To begin, I congratulate you on your election as Chairman of the First Committee. We wish you and the members of the Bureau every success leading the work of our Committee, and assure you of our full support and cooperation.
The Islamic Republic of Afghanistan associates itself with the statement delivered on behalf of Non-Aligned Movement (NAM). I wish to make the following observations in my national capacity:
Afghanistan reiterates its full commitment to multilateral diplomacy, an important principle for advancing disarmament, international security, and nonproliferation. We believe the global goal on arms control, arms reduction, and the full eradication of weapons of mass destruction will only be realized with strong, collective political will.
Since 2001, we witnessed a number of developments that provide the foundation for effective arms-control, arms reduction, and non-proliferation. Twelve years ago, the General Assembly adopted the UN Program of Action on small arms and light weapons (POA). In 2005, the GA adopted the International Tracing Instrument (ITI), an important development to the curtailment of illegal weapons munitions. And most recently, the GA adopted the Arms-Trade Treaty (ATT) to regulate international trade in conventional arms.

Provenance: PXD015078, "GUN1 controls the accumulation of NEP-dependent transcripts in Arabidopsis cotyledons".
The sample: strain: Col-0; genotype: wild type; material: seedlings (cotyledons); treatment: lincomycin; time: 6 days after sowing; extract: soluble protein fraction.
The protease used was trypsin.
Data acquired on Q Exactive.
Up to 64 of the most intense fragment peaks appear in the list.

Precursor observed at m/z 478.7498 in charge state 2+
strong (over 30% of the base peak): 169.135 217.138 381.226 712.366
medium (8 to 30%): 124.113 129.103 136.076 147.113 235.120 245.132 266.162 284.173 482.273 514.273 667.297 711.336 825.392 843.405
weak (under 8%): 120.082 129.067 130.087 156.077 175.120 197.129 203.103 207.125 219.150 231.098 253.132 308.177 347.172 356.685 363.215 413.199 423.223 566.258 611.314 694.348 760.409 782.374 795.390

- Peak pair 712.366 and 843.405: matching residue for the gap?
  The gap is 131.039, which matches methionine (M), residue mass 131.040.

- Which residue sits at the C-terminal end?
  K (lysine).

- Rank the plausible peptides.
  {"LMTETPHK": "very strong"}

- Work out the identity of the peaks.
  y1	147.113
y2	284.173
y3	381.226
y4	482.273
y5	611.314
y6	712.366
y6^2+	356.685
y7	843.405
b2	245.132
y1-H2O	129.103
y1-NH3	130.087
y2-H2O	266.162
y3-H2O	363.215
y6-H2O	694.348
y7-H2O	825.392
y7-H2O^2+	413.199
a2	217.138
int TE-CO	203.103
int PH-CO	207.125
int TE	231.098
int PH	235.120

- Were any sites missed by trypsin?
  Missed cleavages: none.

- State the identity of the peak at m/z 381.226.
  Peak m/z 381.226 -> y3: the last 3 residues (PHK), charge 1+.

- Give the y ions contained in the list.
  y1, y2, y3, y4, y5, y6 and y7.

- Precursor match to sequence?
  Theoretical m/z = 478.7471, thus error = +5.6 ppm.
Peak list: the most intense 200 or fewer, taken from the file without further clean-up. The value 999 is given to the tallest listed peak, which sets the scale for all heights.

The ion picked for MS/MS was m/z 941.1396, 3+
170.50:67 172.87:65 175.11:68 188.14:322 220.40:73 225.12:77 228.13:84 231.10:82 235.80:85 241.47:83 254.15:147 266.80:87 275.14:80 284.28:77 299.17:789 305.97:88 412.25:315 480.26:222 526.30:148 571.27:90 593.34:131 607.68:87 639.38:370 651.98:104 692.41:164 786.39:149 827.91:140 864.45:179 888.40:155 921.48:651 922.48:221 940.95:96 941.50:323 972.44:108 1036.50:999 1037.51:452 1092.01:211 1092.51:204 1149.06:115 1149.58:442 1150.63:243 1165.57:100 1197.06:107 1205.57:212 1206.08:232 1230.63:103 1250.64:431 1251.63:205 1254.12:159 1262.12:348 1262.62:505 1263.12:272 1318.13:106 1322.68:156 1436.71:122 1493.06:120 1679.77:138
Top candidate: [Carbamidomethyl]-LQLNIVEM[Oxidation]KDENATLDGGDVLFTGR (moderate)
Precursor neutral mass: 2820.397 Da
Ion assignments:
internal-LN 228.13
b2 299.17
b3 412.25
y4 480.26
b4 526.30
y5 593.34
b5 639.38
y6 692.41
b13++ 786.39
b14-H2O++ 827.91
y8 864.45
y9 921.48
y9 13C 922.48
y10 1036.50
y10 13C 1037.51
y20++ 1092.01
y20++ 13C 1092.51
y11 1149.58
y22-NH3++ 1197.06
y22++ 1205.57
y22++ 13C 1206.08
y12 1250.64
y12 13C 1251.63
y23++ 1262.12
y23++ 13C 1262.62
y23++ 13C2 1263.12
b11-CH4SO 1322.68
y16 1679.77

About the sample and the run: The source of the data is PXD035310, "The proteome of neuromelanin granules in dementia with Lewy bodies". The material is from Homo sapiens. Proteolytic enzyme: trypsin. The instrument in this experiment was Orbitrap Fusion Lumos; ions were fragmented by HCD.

Afghanistan welcomes the outcome of the High-Level meeting of the General Assembly on Nuclear Disarmament on the 26thÂ September. That landmark event was an affirmation of the international communityâ€™s collective desire to achieve a world free of any type of nuclear weapons.
Afghanistan supports, unequivocally, all initiatives in the sphere of nuclear disarmament.Â Consistent with a core pillar of our foreign policy, we are fully committed to realizing a nuclear weapons free zone in Asia, and other parts of the world. In this regard, we are party to several treaties and conventions dealing with nuclear weapons and non-proliferation. These include the non-proliferation treaty (NPT) and the Comprehensive Test-Ban Treaty (CTBT). And we are in the process of strengthening our non-proliferation and disarmament legal framework.
Since the fall of the Taliban regime, the government of Afghanistan initiated several measures at the national level to combat the production and trafficking of substances that may be used to make chemical and biological weapons, based on our international commitments.Â In 2010 President Karzai issued a decree which prohibited the import, export and transport of ammonium nitrate.Â It is important that Afghanistan is supported at the regional and international level for its efforts in this regard.
Afghanistan fully supports the Program of Action to Prevent, Combat and Eradicate the Illicit Trade in Small Arms and Light Weapons in All its Aspects.Â The adoption of the outcome document at the conclusion of the 2nd Review Conference last year presents an effective framework for concrete action to implement the Program of Action.